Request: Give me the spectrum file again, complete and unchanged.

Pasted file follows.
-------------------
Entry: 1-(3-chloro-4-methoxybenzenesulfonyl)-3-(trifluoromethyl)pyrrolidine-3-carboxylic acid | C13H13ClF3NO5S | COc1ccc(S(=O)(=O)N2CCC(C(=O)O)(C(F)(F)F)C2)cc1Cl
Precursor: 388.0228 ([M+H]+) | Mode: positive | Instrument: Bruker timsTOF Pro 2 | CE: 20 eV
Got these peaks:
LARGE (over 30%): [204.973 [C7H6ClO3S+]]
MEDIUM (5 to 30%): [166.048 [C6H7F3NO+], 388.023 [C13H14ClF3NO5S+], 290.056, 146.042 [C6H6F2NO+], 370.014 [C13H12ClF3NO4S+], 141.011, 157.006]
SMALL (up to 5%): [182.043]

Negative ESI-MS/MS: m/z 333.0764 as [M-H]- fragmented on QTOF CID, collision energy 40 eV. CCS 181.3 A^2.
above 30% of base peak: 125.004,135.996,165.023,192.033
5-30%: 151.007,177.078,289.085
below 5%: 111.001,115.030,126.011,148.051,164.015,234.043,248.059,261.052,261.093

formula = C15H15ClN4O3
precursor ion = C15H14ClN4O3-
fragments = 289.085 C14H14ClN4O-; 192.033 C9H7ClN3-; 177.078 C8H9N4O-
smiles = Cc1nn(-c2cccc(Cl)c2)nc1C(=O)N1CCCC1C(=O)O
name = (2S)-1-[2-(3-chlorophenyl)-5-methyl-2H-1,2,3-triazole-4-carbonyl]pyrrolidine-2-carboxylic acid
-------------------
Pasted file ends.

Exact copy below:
Entry: 1-(3-chloro-4-methoxybenzenesulfonyl)-3-(trifluoromethyl)pyrrolidine-3-carboxylic acid | C13H13ClF3NO5S | COc1ccc(S(=O)(=O)N2CCC(C(=O)O)(C(F)(F)F)C2)cc1Cl
Precursor: 388.0228 ([M+H]+) | Mode: positive | Instrument: Bruker timsTOF Pro 2 | CE: 20 eV
Got these peaks:
LARGE (over 30%): [204.973 [C7H6ClO3S+]]
MEDIUM (5 to 30%): [166.048 [C6H7F3NO+], 388.023 [C13H14ClF3NO5S+], 290.056, 146.042 [C6H6F2NO+], 370.014 [C13H12ClF3NO4S+], 141.011, 157.006]
SMALL (up to 5%): [182.043]

Negative ESI-MS/MS: m/z 333.0764 as [M-H]- fragmented on QTOF CID, collision energy 40 eV. CCS 181.3 A^2.
above 30% of base peak: 125.004,135.996,165.023,192.033
5-30%: 151.007,177.078,289.085
below 5%: 111.001,115.030,126.011,148.051,164.015,234.043,248.059,261.052,261.093

formula = C15H15ClN4O3
precursor ion = C15H14ClN4O3-
fragments = 289.085 C14H14ClN4O-; 192.033 C9H7ClN3-; 177.078 C8H9N4O-
smiles = Cc1nn(-c2cccc(Cl)c2)nc1C(=O)N1CCCC1C(=O)O
name = (2S)-1-[2-(3-chlorophenyl)-5-methyl-2H-1,2,3-triazole-4-carbonyl]pyrrolidine-2-carboxylic acid